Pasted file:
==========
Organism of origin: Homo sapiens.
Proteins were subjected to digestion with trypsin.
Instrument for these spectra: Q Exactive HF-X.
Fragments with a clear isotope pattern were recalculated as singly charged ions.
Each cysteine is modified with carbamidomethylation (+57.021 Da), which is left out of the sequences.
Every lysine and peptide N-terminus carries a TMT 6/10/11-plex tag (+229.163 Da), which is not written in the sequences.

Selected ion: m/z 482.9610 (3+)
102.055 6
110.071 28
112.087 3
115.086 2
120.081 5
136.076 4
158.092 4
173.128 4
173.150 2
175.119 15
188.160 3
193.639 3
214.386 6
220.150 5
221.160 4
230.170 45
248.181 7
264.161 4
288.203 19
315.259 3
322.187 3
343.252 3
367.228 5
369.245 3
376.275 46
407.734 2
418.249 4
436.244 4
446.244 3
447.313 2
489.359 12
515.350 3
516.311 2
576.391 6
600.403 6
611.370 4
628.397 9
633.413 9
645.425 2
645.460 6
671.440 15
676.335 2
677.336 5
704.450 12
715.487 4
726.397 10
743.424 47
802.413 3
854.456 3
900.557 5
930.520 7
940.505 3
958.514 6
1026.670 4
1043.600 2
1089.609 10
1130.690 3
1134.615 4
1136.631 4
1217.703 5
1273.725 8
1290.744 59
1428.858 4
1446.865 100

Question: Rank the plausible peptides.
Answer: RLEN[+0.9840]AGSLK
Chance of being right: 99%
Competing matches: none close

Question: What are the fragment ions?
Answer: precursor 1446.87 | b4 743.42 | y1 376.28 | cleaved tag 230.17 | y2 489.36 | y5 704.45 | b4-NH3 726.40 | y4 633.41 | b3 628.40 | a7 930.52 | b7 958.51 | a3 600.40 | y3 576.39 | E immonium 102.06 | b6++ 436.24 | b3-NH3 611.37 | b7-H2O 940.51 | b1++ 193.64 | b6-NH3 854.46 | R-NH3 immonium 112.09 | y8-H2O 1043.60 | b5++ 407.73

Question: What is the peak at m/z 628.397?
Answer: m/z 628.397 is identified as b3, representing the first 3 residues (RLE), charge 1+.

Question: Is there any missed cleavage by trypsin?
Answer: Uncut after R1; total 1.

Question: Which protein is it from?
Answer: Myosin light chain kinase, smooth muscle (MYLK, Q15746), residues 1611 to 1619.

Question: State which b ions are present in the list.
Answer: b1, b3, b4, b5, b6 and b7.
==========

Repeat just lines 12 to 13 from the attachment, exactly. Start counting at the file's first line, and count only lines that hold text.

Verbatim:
120.081 5
136.076 4